I could see where I needed to get to. But in low visibility I wouldn’t. I’d only see the dalek bushes. I debated with myself what the best thing to do was. I decided to use my sight and height and worked out a route that would get me to that point.

Trees are much more friendly than gorse.

The next two pictures give you an idea of what I was facing in terms of spiky gorse hell. In the first picture, you can see the route I took. From the top right of the picture, you can see a line of clear ground to the woods, down through the woods to about half way, then out onto another clearing to a burn, then back up this side of the hill. But you can see some of the massed banks of gorse on the right.

And in this picture, you can see just how much of the hill is gorse covered at the moment. I had walked all the way round the top of the gorse bank that you can see to the top of the gorge on the right before turning back. And not a single spot of clear grass to walk down. Never mind a blanket, more a wall.

I was hungry and the top at the north west corner of the square made a fab lunch spot. Legs or hot dogs?

I set off south after lunch on much better ground and with no daleks to get in the way.

And then east.

Wood sorrel for snack time.

This tree is grasping the rock it’s growing on, gripping it’s base with roots like fingers.

I continued east, the peak of West Lomond in the background.

And then heading north. More gorse, but plenty of routes round it this time. You can see the trig point on Balmanno Hill in the centre top of the picture. After my lunch, I went back to poor visibility so was relying purely on my navigation and I was curious to see where I would finish in relation to the trig point.

And here is where I finished off. A little west of my final destination.

You can see the peaks of Beinn a’ Ghlo in the background.

So how did I do? Let’s see.

How critical shall I be? My navigation skills are getting better. I use the 5 D’s which are as follows:

  1. Distance – How far to the intended destination?

2. Direction – What is the bearing?

3. Description – What we see or feel on the way and what will the destination be like?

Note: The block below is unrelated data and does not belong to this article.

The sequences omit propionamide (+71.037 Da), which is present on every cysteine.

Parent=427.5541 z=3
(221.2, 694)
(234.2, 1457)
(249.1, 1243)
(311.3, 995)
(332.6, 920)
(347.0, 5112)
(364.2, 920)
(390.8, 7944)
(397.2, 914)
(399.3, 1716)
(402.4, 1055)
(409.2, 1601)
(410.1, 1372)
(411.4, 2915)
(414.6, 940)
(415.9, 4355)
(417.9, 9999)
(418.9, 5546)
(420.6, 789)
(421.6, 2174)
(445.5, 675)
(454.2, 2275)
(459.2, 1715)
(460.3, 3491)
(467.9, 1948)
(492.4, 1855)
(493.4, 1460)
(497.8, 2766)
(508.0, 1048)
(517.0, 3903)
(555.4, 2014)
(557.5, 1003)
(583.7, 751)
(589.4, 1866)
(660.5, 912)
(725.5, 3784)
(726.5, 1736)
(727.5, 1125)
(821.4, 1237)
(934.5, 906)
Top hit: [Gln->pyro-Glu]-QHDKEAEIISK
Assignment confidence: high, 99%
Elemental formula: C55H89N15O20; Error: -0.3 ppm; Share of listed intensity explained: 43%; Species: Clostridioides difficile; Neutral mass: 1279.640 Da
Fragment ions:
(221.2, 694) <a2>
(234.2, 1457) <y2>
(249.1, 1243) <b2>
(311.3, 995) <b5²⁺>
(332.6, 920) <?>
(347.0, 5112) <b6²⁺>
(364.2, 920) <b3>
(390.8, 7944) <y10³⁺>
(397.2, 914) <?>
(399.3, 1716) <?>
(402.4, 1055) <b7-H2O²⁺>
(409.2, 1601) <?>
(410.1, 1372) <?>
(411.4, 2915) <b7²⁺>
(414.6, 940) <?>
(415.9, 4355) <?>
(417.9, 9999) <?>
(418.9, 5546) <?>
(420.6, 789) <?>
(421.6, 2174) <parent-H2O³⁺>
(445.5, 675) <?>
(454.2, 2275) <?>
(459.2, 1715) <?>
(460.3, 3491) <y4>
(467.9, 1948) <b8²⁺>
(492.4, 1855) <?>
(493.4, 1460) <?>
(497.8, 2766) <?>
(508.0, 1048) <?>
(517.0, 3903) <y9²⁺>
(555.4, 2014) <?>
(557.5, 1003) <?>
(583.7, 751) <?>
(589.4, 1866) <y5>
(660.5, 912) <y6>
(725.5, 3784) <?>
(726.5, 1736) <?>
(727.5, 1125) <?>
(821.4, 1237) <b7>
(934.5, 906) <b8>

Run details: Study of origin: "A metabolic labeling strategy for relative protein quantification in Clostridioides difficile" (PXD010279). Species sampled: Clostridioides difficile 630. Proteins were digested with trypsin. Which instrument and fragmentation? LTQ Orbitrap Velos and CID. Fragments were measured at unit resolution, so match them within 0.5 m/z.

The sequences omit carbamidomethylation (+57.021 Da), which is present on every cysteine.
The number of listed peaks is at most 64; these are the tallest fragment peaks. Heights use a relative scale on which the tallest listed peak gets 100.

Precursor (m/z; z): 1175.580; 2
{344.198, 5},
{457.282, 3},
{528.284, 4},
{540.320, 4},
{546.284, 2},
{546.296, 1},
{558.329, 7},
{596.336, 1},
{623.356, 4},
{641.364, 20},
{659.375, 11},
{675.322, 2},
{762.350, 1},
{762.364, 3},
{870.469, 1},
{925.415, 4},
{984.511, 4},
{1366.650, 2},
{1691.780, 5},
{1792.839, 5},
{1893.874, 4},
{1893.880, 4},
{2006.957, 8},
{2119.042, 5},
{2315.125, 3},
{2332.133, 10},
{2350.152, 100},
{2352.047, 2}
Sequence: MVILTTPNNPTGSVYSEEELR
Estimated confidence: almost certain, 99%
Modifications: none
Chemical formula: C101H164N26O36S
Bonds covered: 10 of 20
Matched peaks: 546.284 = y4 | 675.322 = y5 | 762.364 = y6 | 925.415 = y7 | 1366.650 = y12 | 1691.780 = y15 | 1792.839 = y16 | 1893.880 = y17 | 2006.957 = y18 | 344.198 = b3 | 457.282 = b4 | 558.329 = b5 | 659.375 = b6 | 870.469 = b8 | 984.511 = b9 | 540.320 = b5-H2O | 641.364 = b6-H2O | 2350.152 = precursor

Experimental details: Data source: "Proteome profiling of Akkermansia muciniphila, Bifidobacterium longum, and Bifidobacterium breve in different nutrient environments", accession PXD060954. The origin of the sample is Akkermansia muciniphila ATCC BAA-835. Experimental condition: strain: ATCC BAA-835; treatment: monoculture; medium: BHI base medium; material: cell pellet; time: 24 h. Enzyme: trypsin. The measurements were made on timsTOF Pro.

4. Duration – How long will this take? and

5. Dangers – Are there any hazards on the way?

I learned these from a fab mountain guide that I know, Rich Parker. You can find out more about Rich and navigation here:

I completed a full square this time which is an improvement on my last outing, although that push towards the middle of the square while trying to outwit the gorse gives the square a slight cracked window look. Here are my notes (first number is direction, second number is estimated distance, then comes my estimation of the ground, then estimation of double steps needed, estimated duration, and actual time in brackets):

So what have I learnt?

First, finding a good square is not always easy. There are a few other squares near me that would be easy to practise on, low level and fairly clear of any obstacles. At the moment though they are being used for crops by the local farmers.

Secondly, what are these grid square journeys for? I need to consider the purpose of these trips a little more. Should I consider myself blind, as if in a mountain whiteout when practising, ruling out the possibility of using what I can see to guide me? Or should I just go with the conditions and if I can see where I need to get to, use that information?

And thirdly, I need to think a little about the number of double steps and timings per 100m I base my calculations on. My timings in the last two journeys have been sometimes nearly dead on, while in others, they’ve been a fair way off. My stepping is more reliable but you can see from my route above that I’m generally short of my planned destination, the corners. Am I choosing the wrong ground difficulty, or are the numbers of double steps wrong? It could of course be both, I’ll dig around a little deeper and come up with a modification for next time.

And finally, I’m running out of local hills and decent grid squares that are close by. I hope the travel restrictions are relaxed soon. Maybe I need a tardis.